JACINTO CANEK STARTS MAYAN REVOLT
Born circa 1731 in Barrio de San Román, City of Campeche, New Spain, Jacinto Uc de los Santos studied Latin and history in the Franciscan monastery Convento Grande in Mérida, but was expelled for his rebellious spirit. For a number of years, he worked as a baker. Jacinto Uc arrived in the village of Cisteil on November 3 or 4, 1761. By November 12, he was accepted as leader by almost the entire indigenous population there. On November 19, Canek led an armed group of chiefs to confront a Spanish merchant who had come to collect debts. The group killed the merchant after which Jacinto was crowned as king and took the name Jacinto Canek to tie himself to past Maya kings of that name. The better-armed Spanish confronted and defeated Canek and the Maya on November 26 and promptly burned the village killing some 500 Indians. Canek was apprehended at Sibac and, on December 14, 1761, he was tortured to death, dismembered alive, and burned.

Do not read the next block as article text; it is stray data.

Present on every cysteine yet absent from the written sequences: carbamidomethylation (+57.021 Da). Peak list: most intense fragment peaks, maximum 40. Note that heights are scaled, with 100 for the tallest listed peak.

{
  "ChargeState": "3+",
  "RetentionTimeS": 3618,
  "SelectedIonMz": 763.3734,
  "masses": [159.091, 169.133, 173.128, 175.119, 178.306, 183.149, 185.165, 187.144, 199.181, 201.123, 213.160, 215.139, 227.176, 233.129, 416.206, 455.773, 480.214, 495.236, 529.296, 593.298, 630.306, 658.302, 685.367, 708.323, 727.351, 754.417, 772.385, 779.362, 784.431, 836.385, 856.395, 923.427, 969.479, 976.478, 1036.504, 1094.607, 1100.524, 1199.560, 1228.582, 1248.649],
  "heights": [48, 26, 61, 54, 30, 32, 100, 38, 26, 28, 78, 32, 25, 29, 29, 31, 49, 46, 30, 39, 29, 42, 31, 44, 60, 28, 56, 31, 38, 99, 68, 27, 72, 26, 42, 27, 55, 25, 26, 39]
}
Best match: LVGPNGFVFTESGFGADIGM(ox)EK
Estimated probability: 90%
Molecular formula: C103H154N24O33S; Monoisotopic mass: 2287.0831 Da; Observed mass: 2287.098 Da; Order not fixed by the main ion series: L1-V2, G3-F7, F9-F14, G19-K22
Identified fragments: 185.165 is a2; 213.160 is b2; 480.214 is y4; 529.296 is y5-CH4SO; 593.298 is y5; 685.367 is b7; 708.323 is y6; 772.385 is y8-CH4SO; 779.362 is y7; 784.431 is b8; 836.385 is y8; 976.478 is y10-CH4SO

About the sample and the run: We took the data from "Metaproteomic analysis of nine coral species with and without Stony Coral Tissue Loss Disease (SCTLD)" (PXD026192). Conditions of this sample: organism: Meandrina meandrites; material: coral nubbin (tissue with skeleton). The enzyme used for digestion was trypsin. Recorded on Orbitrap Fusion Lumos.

Source: Robert D. Temple, “The Baker Who Would Be King,” The Yucatan Times, 10/7/2014. Retrieved 7/19/2019, https://www.theyucatantimes.com/2014/10/the-baker-who-would-be-king/ Photo: Semhur, 8/9/2011. Maya civilization cultural area map. Retouched: Simon Burchell, 4/26/2013. Routes of approach by the Spanish against the fiercely independent Itza and their neighbors during the 17th century. Permissive use pursuant to Creative Commons 3.0, https://creativecommons.org/licenses/by-sa/3.0/nl/deed.en.